Menachem's Writings

I'm really getting lazy now. Two guest writers two days in a row. Maybe I'll become a Writings Compere . . . television might be next.

The following article was written by my old friend Nat Gordon from Marksman International Personnel Ltd. He always has something interesting to say, especially on the topic of vocation.

The Seven Year Work Itch!

An observation I have made after over thirty years of recruiting is that career confusion generally comes at seven year intervals. This observation and conclusion is based on interviewing hundreds of job seekers in the age ranges from 20 to 50.

It appears from the applicants whom I have interviewed and counseled over this long time period, that those bordering 21, 28, 35, 42, and 49 are those facing the most acute career crossroads, or career crisis – especially at age 49 (seven times seven)!

What is special about the 7th year? The seven year itch in marriage seems to be not only a joke and warning, but also a fact. Academics know they would go mad without their sabbatical breaks to recharge their batteries. Farmers know that the land must also have a seventh year holiday. The human body and spirit, regardless of which religion, demand a rest every seventh day – whether it be a Friday, Saturday or Sunday. It appears that the work cycle is very similar. We can work relatively successfully in a job or profession which is not ideally suited to our natural personality or interest for a long period of time – until a breaking point comes at the seventh year. Why seven? I can not fully explain but I am convinced that this is a significant, if not scientifically proved time factor.

What are the Symptoms of the Seven Year Work Itch?

Some stories of people with acute job depression:

“I was so angry with my boss who gave me a salary raise and promotion – but in the same old boring job, and never heard my many pleas to try something more interesting”

“I suppose I was technically dishonest because I always went to work late when I knew my boss was out so I would have less time to suffer”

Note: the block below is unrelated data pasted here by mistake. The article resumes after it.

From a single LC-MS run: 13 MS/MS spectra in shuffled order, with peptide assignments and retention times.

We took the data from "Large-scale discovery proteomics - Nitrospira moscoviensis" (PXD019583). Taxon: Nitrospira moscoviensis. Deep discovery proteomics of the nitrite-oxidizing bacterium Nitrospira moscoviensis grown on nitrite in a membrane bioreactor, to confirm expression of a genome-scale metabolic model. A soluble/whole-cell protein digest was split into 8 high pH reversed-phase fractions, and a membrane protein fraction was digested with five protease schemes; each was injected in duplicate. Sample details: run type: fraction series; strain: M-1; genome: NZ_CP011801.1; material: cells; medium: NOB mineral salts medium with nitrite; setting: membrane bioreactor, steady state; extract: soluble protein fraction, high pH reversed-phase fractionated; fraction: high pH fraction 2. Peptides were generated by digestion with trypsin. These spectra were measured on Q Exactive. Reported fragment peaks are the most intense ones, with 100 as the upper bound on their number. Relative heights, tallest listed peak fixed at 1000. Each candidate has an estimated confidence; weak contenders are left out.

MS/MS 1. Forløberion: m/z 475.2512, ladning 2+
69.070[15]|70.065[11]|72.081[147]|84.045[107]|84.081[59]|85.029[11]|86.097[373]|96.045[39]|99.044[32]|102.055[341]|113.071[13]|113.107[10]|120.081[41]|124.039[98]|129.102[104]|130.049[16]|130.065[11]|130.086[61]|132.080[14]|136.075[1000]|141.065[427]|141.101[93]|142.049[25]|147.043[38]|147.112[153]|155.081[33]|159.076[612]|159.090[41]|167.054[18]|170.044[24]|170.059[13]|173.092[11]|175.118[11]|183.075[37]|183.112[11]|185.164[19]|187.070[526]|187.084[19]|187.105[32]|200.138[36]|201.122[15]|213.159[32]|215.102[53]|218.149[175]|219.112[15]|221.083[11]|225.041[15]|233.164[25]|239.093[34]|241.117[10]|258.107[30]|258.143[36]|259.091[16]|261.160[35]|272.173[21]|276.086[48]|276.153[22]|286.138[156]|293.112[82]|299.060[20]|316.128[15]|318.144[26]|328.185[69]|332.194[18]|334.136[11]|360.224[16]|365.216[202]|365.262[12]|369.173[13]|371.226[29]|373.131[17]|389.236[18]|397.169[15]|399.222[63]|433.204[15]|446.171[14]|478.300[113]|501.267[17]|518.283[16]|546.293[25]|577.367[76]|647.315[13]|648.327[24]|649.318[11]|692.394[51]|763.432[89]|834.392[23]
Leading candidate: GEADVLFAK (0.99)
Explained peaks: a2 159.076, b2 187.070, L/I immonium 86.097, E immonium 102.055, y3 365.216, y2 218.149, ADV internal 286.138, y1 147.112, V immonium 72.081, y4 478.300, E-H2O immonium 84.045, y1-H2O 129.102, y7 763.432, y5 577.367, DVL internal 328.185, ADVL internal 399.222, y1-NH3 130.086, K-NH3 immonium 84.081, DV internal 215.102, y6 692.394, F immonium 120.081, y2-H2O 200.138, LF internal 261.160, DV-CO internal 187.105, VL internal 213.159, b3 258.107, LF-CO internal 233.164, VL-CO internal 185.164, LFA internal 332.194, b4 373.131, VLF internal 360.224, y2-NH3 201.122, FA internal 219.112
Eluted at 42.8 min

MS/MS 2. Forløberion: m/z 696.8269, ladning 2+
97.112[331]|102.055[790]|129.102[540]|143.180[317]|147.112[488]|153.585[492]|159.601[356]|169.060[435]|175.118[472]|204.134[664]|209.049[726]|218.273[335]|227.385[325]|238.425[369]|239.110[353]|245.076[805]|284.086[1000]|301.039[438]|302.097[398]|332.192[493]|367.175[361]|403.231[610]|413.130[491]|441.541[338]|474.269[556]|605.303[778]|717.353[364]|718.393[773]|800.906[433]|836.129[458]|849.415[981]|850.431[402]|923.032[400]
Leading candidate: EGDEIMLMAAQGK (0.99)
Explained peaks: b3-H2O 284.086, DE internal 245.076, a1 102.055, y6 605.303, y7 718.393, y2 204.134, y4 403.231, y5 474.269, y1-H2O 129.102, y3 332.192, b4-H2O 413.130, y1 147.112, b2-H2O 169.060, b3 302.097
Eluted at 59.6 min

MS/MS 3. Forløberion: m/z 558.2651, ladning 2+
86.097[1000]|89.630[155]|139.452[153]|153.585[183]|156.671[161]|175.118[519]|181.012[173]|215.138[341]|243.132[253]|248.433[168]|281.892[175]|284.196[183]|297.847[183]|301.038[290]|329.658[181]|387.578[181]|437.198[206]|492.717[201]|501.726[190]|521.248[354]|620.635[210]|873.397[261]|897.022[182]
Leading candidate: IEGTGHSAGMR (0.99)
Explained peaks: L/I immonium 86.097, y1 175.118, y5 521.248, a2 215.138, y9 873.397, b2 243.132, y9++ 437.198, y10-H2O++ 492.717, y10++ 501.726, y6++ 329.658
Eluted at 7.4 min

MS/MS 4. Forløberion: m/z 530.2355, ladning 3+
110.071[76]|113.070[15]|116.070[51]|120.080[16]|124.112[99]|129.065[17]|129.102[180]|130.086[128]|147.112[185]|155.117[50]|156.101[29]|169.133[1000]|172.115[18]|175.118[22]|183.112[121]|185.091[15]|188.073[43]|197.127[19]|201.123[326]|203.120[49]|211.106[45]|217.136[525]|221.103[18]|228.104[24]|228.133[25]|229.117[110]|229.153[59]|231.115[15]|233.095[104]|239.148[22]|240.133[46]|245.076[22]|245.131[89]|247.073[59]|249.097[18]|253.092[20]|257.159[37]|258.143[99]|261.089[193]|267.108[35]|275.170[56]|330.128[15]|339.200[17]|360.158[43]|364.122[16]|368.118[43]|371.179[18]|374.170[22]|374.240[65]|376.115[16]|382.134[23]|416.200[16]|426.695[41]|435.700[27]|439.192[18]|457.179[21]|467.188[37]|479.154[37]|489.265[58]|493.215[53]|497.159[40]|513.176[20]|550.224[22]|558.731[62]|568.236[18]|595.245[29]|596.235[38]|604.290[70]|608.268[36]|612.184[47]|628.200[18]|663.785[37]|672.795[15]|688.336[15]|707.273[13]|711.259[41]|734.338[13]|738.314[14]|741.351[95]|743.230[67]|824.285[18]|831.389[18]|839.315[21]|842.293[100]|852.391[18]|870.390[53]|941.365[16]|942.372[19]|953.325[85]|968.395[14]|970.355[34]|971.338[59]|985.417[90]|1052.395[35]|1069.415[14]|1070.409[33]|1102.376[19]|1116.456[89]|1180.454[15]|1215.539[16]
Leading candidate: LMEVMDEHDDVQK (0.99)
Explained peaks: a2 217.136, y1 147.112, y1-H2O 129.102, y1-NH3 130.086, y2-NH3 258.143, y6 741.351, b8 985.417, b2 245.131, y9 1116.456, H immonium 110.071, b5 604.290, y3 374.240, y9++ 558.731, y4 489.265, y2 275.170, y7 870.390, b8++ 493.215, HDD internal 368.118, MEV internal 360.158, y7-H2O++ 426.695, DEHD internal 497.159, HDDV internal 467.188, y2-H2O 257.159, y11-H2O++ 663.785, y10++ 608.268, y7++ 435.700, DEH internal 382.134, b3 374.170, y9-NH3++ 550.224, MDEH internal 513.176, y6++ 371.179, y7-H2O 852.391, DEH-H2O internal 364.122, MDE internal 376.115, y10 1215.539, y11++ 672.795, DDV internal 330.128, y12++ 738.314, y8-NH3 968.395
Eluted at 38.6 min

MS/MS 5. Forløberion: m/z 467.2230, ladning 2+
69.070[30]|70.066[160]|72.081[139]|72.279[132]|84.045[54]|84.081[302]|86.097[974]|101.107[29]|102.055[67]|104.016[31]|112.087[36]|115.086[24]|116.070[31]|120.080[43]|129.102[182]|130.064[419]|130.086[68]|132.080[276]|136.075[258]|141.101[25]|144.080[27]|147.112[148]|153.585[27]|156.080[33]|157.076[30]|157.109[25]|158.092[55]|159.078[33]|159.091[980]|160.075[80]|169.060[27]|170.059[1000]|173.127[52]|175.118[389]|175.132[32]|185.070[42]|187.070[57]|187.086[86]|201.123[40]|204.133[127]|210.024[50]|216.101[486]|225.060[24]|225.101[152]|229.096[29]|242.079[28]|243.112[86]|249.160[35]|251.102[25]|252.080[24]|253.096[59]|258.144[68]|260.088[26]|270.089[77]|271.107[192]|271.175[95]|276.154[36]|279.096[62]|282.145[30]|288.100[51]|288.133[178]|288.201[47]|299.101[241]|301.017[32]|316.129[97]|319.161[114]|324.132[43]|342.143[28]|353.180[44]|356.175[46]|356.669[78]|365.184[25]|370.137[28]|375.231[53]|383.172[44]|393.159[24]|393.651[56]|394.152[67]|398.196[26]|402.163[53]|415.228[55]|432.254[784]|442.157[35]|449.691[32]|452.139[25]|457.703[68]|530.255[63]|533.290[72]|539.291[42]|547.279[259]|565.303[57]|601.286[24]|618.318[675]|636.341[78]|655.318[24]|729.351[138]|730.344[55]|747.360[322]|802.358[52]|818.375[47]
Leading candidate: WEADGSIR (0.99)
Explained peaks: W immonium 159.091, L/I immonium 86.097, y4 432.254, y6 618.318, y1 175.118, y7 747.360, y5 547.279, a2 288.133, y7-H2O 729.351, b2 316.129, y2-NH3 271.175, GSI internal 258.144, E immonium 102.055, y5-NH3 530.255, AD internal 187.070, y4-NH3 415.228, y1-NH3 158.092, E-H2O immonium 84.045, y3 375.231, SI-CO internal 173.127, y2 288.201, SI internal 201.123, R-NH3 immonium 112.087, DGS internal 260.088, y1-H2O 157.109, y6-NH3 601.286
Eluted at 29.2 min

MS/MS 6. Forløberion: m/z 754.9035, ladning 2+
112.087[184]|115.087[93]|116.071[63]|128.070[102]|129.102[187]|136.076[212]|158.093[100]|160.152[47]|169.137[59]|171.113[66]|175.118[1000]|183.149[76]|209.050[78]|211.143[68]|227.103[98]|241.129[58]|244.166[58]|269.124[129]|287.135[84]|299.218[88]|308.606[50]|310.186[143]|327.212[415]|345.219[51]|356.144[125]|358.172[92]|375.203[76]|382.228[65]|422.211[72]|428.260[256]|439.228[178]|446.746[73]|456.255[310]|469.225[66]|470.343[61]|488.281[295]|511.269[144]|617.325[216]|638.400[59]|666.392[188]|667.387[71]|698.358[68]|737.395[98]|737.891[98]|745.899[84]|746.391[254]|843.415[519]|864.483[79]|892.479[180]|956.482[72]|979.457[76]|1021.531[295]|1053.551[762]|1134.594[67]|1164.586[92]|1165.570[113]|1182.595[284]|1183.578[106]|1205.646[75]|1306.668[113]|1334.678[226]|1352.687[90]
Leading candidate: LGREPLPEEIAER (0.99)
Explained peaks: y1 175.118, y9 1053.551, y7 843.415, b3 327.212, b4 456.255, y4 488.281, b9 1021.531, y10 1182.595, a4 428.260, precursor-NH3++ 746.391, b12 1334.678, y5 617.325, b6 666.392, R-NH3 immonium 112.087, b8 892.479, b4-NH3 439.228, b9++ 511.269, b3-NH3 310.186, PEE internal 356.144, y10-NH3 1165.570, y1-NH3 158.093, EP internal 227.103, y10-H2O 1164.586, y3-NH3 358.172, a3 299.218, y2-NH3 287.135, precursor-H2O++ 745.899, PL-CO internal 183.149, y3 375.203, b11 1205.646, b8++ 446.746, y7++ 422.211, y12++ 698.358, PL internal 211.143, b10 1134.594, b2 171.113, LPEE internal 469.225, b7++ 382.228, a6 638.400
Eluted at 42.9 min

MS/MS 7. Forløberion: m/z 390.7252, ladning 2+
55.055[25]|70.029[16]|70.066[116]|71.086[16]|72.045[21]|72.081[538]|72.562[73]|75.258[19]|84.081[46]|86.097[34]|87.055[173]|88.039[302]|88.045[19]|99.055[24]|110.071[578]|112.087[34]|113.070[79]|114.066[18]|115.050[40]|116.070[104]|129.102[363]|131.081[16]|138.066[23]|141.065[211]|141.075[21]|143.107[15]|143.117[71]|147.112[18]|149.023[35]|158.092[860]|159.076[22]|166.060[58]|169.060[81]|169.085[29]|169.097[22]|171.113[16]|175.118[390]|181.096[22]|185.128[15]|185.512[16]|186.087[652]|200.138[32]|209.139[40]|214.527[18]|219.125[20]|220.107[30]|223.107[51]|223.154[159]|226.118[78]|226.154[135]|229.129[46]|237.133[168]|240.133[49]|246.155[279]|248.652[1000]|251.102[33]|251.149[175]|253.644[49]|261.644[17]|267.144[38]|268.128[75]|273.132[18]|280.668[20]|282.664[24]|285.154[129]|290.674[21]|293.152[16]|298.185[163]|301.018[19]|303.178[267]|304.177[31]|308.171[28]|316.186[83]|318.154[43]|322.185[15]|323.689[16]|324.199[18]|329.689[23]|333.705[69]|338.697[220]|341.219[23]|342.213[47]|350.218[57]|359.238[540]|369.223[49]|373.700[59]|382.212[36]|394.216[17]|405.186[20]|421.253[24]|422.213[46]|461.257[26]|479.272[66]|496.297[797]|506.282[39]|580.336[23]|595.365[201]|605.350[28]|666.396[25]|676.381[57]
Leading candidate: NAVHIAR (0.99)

“At my last interview for a new job, but in the same career, the first question I asked was how many days of holiday were being offered. Of course I never got the job but it made me start to think why I had asked such a dumb question!”

“My career frustration I took out on my husband and my kids”

“I couldn’t wait to leave every day and rush to the pub where I stayed as long as possible to drown my sorrows – I think finding a new career challenge saved me from substance abuse”

“I was ready to leave my family and my new country in order to return home where my natural skills were appreciated”

“After ten years my bonus earnings kept dropping and I was sure I would soon be sacked. In a way I was looking forward to that because it would give me a chance to start my work life again – but this time in the right career”

Are YOU sure YOUR job is right for YOU?

My own career started as an accountant but, although relatively successful, at age 21, I could not face the prospect of adding up other peoples' figures for the rest of my life. This was so much of a “gut” feeling that I desperately sought for an alternative, and someone to guide me, neither a cheap nor easy service to find in the non-computerised days of the ‘60’s. After an 800 mile round trip, and spending ten of my weekly pay packets, I eventually found a career guidance counselor who helped me to correctly analyse my personality and interests. We both agreed a future career in personnel, training, hotel management or politics would be best for me. Even at 21, and single, it was not easy to give up the security and prospects of a career as an accountant. So I can empathise how a dramatic career change must become progressively more difficult at ages 28, 35, 42 and especially at 49!

I recently interviewed a 49 year-old married accountant with large recurring monthly financial commitments. He was unhappy to the point of facing a potential nervous breakdown. He heard my story. We agreed on a very gradual change to a junior management function, followed by an administrative marketing function, and then finally to a real sales job; for Twenty Five years this natural salesman had been an unhappy accountant.

Finding a job is easy . . . the difficult part is to know what kind of job you want . . . . 

In my 30 plus years in recruitment in both the UK and Israel I have found the easiest placements are with candidates who know themselves the exact type of job they are seeking.

Those who say “I am happy with any job” are the most difficult and most unreliable and they inevitably turn into “job-hoppers” – bad for themselves and bad for their employers.

I often suggest to my employer clients that when they interview applicants instead of asking the rather bland question of “Where do you see yourself in the next twenty years?” a question like “Have you ever had career guidance?” or “What career path do you think will give you maximum job satisfaction?” However very few take up my suggestion and regrettably most recruiters are more concerned in filling their vacancies rather than only selecting candidates whose personalities and interests are fully compatible. Filling jobs makes money – career guidance costs money!

Have YOU ever had a seven year work itch or feel one is now approaching?

Written by Nat Gordon, founder and headhunter with Marksman International Personnel Ltd, volunteer counselor at the ESRA Career Guidance Service and Member of the Institute of Career Guidance.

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